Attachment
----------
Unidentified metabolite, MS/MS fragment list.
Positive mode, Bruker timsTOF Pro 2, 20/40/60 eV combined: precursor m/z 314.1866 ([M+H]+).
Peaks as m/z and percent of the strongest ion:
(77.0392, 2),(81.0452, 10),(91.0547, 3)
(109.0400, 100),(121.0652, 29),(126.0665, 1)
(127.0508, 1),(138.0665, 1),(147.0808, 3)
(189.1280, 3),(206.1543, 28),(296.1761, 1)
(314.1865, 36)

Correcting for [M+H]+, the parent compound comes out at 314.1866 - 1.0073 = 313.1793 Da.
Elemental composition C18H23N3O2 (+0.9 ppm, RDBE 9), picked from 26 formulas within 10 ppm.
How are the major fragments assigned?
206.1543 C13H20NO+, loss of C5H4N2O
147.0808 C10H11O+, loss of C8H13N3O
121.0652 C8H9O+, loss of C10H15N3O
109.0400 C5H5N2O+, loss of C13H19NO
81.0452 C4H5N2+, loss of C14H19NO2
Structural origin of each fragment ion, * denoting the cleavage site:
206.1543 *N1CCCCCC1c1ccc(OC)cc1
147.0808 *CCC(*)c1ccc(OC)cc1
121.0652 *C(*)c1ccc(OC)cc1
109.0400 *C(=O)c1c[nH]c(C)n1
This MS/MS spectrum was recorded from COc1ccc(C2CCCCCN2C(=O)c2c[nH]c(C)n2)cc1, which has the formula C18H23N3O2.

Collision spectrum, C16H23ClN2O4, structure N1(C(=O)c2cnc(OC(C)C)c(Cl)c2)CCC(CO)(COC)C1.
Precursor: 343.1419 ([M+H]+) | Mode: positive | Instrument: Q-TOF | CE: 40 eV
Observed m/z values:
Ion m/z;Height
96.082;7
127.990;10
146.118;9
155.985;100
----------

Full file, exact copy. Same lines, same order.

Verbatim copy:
Unidentified metabolite, MS/MS fragment list.
Positive mode, Bruker timsTOF Pro 2, 20/40/60 eV combined: precursor m/z 314.1866 ([M+H]+).
Peaks as m/z and percent of the strongest ion:
(77.0392, 2),(81.0452, 10),(91.0547, 3)
(109.0400, 100),(121.0652, 29),(126.0665, 1)
(127.0508, 1),(138.0665, 1),(147.0808, 3)
(189.1280, 3),(206.1543, 28),(296.1761, 1)
(314.1865, 36)

Correcting for [M+H]+, the parent compound comes out at 314.1866 - 1.0073 = 313.1793 Da.
Elemental composition C18H23N3O2 (+0.9 ppm, RDBE 9), picked from 26 formulas within 10 ppm.
How are the major fragments assigned?
206.1543 C13H20NO+, loss of C5H4N2O
147.0808 C10H11O+, loss of C8H13N3O
121.0652 C8H9O+, loss of C10H15N3O
109.0400 C5H5N2O+, loss of C13H19NO
81.0452 C4H5N2+, loss of C14H19NO2
Structural origin of each fragment ion, * denoting the cleavage site:
206.1543 *N1CCCCCC1c1ccc(OC)cc1
147.0808 *CCC(*)c1ccc(OC)cc1
121.0652 *C(*)c1ccc(OC)cc1
109.0400 *C(=O)c1c[nH]c(C)n1
This MS/MS spectrum was recorded from COc1ccc(C2CCCCCN2C(=O)c2c[nH]c(C)n2)cc1, which has the formula C18H23N3O2.

Collision spectrum, C16H23ClN2O4, structure N1(C(=O)c2cnc(OC(C)C)c(Cl)c2)CCC(CO)(COC)C1.
Precursor: 343.1419 ([M+H]+) | Mode: positive | Instrument: Q-TOF | CE: 40 eV
Observed m/z values:
Ion m/z;Height
96.082;7
127.990;10
146.118;9
155.985;100